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Lekolwane and Another v Minister of Justice (CCT47/05) [2006] ZACC 19; 2007 (3) BCLR 280 (CC) (23 November 2006)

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CONSTITUTIONAL COURT OF SOUTH AFRICA


Case CCT 47/05

PHINEAS LEKOLWANE First Applicant

ELIZABETH LEKOLWANE Second Applicant

versus

THE MINISTER OF JUSTICE AND
CONSTITUTIONAL DEVELOPMENT Respondent


Heard on : 22 August 2006

Decided on : 22 August 2006

Reasons furnished on : 23 November 2006


JUDGMENT





THE COURT:

[1]Two applications were lodged in this Court by the same applicants: one for leave to appeal (CCT 47/05); and later, another for direct access (CCT 16/06). The application for direct access was dismissed on 5 April 2006 on the basis that it was not in the interests of justice for the issues raised to be determined by this Court as the court of first and last instance.[1] When the application for leave to appeal was heard on 22 August 2006, an application for condonation and postponement by the applicants was refused and the application was struck off the roll. This judgment provides reasons for the Court’s decision to remove the matter from the roll.


Factual background

[2]On 15 August 1998 the first and second applicants and their three children were placed under protective custody in terms of the National Witness Protection Programme (NWPP).[2] A disagreement had occurred within the community where they resided, during the course of which the first applicant allegedly insulted the Chief. As a result, tensions in the community spiralled out of control and the applicants’ home, business and belongings were destroyed. The applicants and their children were forced to flee their home and seek refuge under the NWPP, after laying a charge of public violence against certain members of the community.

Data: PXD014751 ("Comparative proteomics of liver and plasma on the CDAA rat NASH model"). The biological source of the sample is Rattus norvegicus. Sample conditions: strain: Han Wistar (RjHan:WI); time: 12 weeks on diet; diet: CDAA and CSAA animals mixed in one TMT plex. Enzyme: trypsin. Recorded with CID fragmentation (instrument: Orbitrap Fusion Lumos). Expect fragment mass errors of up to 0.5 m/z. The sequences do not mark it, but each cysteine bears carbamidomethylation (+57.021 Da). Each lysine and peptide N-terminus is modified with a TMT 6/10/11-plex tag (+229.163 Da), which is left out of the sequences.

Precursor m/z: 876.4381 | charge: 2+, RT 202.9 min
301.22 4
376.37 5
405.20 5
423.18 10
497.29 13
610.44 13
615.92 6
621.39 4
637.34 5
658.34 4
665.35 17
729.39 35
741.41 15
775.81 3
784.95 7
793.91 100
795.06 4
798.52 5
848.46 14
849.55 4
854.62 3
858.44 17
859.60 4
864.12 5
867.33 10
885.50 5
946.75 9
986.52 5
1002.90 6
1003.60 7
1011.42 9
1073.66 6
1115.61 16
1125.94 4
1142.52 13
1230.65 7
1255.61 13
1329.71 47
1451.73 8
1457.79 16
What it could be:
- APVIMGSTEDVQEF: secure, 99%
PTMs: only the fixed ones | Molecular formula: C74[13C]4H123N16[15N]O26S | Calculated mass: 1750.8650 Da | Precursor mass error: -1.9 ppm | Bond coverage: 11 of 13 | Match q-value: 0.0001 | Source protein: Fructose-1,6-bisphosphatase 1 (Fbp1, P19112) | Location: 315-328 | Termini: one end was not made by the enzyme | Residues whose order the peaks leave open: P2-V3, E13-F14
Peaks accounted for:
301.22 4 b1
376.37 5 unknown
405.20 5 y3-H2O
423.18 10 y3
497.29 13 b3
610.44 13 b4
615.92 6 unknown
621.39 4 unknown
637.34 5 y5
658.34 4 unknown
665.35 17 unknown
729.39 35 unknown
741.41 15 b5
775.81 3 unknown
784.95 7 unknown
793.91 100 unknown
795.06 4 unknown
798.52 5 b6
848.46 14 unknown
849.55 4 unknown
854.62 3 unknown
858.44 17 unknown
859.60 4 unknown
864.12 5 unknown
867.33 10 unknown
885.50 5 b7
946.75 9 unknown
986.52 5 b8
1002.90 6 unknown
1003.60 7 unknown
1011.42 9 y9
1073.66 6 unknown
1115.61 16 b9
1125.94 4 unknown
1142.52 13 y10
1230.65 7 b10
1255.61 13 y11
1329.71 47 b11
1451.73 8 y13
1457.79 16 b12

[3]Regulation 22(1)[3] of the Witness Protection Act 112 of 1998 (the WPA) provides for the payment of a daily allowance to a person placed under protective custody. The first applicant was a beneficiary of this allowance, but his wife (the second applicant) and children were not. On 21 November 2002 the applicants filed an application in the Pretoria High Court. An order was sought that the respondent pay to the second applicant and the children (1) a daily allowance in terms of the WPA and (2) arrears for payments not made to them from 15 August 1998 to date.[4]

[4]On 27 May 2003 the application was dismissed by the High Court.[5] The applicants then appealed the decision to the full bench of the High Court. The appeal was dismissed on 8 November 2004.[6]

[5]On or about 29 April 2005 the applicants lodged the application for leave to appeal to this Court against the decision of the full bench of the High Court and to declare regulation 22(1) unconstitutional.[7] Rule 19(3) of this Court provides that in order to obtain directions from the Court in application proceedings, the application must comprise (a) the decision against which the appeal is brought and the grounds upon which such decision is disputed, (b) a statement setting out clearly and succinctly the constitutional matter raised in the decision, (c) such supplementary information or argument as the applicant considers necessary and (d) a statement indicating whether the applicant has applied or intends to apply for leave or special leave to appeal to any other court. The applicants’ papers did not comply with this rule.